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    This is a childish game that might be funny in a sitcom, but not appropriate in a real-world professional environment. – Martin Tournoij Apr 22 '17 at 19:07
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    @Carpetsmoker While I agree with your comment, my desire for working for this company would be lowered by their outrageous negotiation tactic. As a result increasing my demands seems logical. (I'd probably just thank them for the offer and say my good byes. There are other opportunities.) – Roland Apr 22 '17 at 19:28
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    Yes, I'd walk (no, run!) away as well @Roland. But if your goal is to actually get the job, then this is not the way to do it in my opinion. It's like the Philip K. Dick quote: "do not argue with an idiot, they'll only bring you down to their level and beat you with experience" :-) – Martin Tournoij Apr 22 '17 at 19:33
  • This is a very effective communication technique called "pacing". It can be described as an option of staying in the conversation and keeping "eye level" (not following the implicit invitation to succumb) at the same time. I agree one might label this as "childish", but from the perspective of modern communication theory, it makes absolute sense - specially if the other person doesn't respond to meta-communication, e.g. "I feel confused by your way of negotiating (...)". – michi Apr 22 '17 at 23:35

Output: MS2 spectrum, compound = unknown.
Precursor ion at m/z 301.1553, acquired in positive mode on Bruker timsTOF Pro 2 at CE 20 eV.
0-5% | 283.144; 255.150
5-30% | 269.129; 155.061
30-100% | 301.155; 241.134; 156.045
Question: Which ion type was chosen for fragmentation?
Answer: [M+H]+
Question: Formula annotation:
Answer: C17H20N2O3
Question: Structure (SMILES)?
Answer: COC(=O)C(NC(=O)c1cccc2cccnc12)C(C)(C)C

• Just loving how the upvotes and downvotes are running neck-and-neck. - Imma amplify my answer with supporting explanation and incorporate your comments. – A. I. Breveleri Apr 23 '17 at 0:12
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You appeared weak, the negotiator capitalised on that and you lost out.

Once things start going backwards for me on a negotiation I automatically freeze (and then usually increase) my demands and refuse to consider anything less politely. I'd actually make an effort to end the interview and let them chase me if they want me. This may lose your the chance at employment there, but anything less is asking to be shafted.

"I'm sorry, everything else sounds great, but that just doesn't work for me, sorry for wasting your time. Everyone else has offered me substantially more." Then I'd get up and leave. They have my contact details, they can contact me if they have something reasonable to offer.

4

"Me: "Uh, isn't that less than the original offer? I don't think...""